if you see a need in your neighborhood and want to take action or want to learn more about gleaning check out the USDA’s toolkit to help.

International Coastal Cleanup Day 2022: San Diego County’s Largest Environmental Cleanup Returns In-Person on September 17

International Coastal Cleanup Day 2022: San Diego County’s Largest Environmental Cleanup Returns In-Person on September 17

Online volunteer registration with cleanup sites across the county opens September 1, 2022 at CleanupDay.org.  

SAN DIEGO COUNTY (September 1, 2022) – International Coastal Cleanup Day returns to San Diego County for its 38th edition on Saturday, September 17, 2022. I Love A Clean San Diego (ILACSD) is the San Diego host for the international coastal cleanup and will be joining many U.S. states, territories, and more than 90 countries across the world. From 9 a.m. to 12 p.m., San Diego County volunteers will join nearly one million volunteers worldwide in the removal of pollution from our connected ecosystems. Volunteers of all ages and across the region are invited to register beginning on September 1. Learn more at the official San Diego Coastal Cleanup Day website CleanupDay.org.

This year’s edition of Coastal Cleanup Day will include close to 70 cleanup sites located throughout the county at both inland and coastal areas. Inland community participation is especially encouraged as nearly 80 percent of all marine debris originates in these areas. Last year, over 2,470 volunteers came together at over 100 sites throughout the region.

“This is easily the biggest coastal cleanup of the year with thousands of San Diego County residents working collaboratively to help preserve and protect the place we all call home,” said Steve Morris, Executive Director at I Love A Clean San Diego. “By proactively removing trash and other debris through major cleanups like this, we can prevent pollution from entering our storm water systems and flowing untreated into local waterways and the ocean.”

Produced by I Love A Clean San Diego for the region, and in cooperation with the California Coastal Commission, Ocean Conservancy, and Think Blue, the event has hosted over 269,000 volunteers countywide who have removed over 5.4 million pounds of litter and debris from local communities since its inception in 1985. In addition to removing litter, volunteers will compile litter totals from their site to capture the impact in San Diego and contribute to the worldwide total.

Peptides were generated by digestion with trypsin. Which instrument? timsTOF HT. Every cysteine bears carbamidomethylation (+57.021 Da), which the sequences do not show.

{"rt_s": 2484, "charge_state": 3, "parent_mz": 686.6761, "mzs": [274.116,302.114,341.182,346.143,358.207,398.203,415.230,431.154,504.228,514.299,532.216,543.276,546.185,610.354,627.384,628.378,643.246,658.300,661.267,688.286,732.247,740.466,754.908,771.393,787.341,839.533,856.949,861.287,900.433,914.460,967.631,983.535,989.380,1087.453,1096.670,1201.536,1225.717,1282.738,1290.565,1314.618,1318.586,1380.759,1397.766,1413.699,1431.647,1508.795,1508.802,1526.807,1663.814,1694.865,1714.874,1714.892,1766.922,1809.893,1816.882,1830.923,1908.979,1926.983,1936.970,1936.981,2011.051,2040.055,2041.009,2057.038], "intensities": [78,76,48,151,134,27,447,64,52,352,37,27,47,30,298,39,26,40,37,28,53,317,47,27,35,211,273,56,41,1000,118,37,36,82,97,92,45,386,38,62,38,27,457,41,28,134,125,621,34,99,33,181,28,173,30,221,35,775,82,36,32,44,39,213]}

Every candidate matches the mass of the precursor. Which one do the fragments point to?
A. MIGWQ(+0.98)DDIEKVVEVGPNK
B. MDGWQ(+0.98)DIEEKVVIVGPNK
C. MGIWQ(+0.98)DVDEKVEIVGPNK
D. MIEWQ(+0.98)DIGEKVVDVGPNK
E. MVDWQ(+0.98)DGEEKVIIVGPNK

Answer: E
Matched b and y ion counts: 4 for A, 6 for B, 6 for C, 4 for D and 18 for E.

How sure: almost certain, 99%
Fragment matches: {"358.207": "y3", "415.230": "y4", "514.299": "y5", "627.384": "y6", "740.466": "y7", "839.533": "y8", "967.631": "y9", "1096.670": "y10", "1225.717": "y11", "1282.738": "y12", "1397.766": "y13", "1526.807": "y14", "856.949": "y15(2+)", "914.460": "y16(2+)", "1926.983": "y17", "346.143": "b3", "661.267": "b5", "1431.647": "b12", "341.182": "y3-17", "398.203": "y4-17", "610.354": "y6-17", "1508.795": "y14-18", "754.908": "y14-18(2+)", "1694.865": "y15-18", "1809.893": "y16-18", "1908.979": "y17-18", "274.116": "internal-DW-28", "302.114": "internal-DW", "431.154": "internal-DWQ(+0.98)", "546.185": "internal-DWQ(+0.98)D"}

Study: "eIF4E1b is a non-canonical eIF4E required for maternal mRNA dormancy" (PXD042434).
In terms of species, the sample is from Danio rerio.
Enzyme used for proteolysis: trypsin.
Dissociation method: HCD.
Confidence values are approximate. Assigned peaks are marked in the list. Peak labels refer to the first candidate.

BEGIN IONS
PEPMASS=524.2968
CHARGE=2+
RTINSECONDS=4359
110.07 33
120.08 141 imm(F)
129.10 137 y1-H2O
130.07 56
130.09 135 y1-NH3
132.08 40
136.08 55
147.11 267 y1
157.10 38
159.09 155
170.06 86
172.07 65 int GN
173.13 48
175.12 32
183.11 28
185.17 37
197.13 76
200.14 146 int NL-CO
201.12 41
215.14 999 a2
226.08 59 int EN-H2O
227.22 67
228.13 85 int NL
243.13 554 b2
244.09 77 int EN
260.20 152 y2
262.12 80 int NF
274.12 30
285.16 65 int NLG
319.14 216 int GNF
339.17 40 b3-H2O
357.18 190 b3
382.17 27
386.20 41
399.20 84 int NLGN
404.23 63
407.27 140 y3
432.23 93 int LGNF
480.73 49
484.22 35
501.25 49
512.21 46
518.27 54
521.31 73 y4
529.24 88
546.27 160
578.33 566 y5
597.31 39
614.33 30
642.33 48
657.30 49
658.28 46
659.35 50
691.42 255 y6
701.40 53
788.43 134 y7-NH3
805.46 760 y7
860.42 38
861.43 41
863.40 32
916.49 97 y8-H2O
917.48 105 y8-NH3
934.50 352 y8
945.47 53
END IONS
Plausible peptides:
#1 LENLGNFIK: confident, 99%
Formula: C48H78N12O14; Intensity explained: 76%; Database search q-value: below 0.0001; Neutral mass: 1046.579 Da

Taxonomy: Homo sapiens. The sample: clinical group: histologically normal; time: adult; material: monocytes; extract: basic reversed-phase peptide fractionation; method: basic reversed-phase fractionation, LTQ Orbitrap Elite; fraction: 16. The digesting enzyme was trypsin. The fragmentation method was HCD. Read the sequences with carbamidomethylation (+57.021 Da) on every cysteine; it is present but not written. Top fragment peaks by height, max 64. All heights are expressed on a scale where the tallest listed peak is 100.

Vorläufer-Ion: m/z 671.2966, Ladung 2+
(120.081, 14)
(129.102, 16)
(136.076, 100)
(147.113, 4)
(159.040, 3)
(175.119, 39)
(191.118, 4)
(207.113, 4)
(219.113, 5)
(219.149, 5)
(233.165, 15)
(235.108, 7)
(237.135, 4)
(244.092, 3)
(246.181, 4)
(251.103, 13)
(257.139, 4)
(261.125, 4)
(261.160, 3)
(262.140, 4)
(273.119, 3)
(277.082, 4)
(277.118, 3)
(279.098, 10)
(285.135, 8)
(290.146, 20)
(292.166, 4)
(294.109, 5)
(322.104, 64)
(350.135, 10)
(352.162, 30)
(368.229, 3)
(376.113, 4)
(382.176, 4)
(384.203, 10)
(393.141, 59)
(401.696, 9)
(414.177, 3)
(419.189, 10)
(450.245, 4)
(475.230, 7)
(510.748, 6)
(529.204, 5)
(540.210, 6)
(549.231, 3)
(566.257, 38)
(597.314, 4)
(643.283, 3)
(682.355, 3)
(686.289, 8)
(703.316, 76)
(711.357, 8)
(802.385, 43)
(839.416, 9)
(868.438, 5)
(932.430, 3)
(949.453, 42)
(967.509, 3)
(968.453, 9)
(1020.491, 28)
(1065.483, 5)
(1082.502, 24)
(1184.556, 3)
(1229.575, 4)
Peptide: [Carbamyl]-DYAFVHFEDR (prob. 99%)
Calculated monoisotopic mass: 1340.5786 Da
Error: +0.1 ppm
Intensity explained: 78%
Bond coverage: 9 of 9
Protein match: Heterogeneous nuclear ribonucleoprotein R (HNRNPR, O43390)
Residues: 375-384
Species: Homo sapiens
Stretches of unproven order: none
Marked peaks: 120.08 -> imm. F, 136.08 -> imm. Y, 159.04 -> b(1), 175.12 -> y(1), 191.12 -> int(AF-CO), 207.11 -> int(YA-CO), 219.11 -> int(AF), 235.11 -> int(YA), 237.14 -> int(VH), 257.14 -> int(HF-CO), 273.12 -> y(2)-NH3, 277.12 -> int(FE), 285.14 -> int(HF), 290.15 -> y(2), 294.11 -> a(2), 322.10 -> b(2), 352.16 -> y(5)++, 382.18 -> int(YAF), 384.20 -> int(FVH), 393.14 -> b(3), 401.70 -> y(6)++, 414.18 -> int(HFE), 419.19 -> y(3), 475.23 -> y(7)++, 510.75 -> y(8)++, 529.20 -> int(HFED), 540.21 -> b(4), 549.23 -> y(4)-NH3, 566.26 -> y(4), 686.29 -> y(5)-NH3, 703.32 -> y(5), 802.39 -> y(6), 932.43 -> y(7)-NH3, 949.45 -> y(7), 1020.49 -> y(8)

Think Blue San Diego is a longtime partner of I Love A Clean San Diego and presenting sponsor of Coastal Cleanup Day in San Diego. As the public outreach and educational arm of the city of San Diego’s Stormwater Department, Think Blue’s mission is directly aligned with Coastal Cleanup Day to protect the city’s waterways from litter and pollution, and ensure clean water and clean beaches.

“San Diego is defined by the natural beauty of its beaches and coastal waters, and keeping those precious resources clean, safe and healthy is a passion that Think Blue and I Love A Clean San Diego share,” said Bethany Bezak, Interim Director of the City of San Diego’s Stormwater Department. “Collaborative cleanups like this help beautify our region, and they also serve as a reminder that we can all ‘Think Blue’ by taking simple actions every day – from picking up pet waste to not overwatering lawns – that will improve the quality of life for everyone around us.”

To help expand the countywide experience, volunteers are encouraged to contribute to the cleanup’s impact through Facebook and Instagram by sharing images and videos showing themselves in action as they beautify their community. #ILoveACleanSD @ILoveACleanSD #CCD2022

Top 10 Items Collected Around the World on Coastal Cleanup Day 2021

  1. Cigarette Butts 964,521
  2. Plastic Beverage Bottles 627,014
  3. Food Wrappers (candy, chips, etc.) 573,534
  4. Clean Swell (clothing, metal pieces, etc.) 519,438
  5. Plastic Bottle Caps 409,855
  6. Plastic Grocery Bags 272,399
  7. Straws, Stirrers 224,170
  8. Plastic Take Out/Away Containers 222,289
  9. Beverage Cans 162,750
  10. Glass Beverage Bottles 146,255

Source: OceanConservancy.org

Supporting partners of Coastal Cleanup Day
Think Blue, County of San Diego and its Watershed Protection Program, San Diego Gas & Electric, Bank of America, Cox Communications, Northrop Grumman, The Bumble Bee Seafood Company, 22nd District Agricultural Association, Illumina, Project Clean Water, Sempra, Wells Fargo, Wheelhouse Credit Union,  CBS News 8, City of La Mesa, City of Imperial Beach, San Diego Regional Airport Authority, Sycuan, California Coastal Commission, and Ocean Conservancy.

About Coastal Cleanup Day
I Love A Clean San Diego has been the official organizer of Coastal Cleanup Day in San Diego County since it was founded in 1985. The event is a major part of International Coastal Cleanup Day and includes many U.S. states and territories, and over 90 countries. Each year the event attracts nearly one million volunteers globally and about 6,000 throughout San Diego County who prevent ocean pollution from our connected ecosystems. International Coastal Cleanup was founded by the Ocean Conservancy and is coordinated in California by the California Coastal Commission.

About I Love A Clean San Diego County
Founded in 1954, I Love A Clean San Diego is an environmental nonprofit supporting residents and businesses of San Diego County through youth and adult education, and local action through impactful volunteer events and workshops. As San Diego’s most influential advocate for sustainability, I Love A Clean San Diego’s programs are an environmental catalyst, awakening passion and inspiring action to empower everyone to be leaders in conservation and waste-free living. Our community is passion in action to maintain and improve the health of the home we love. For more information, to volunteer or donate, visit CleanSD.org or call (619) 291-0103. Connect with us on FacebookTwitterInstagram and LinkedIn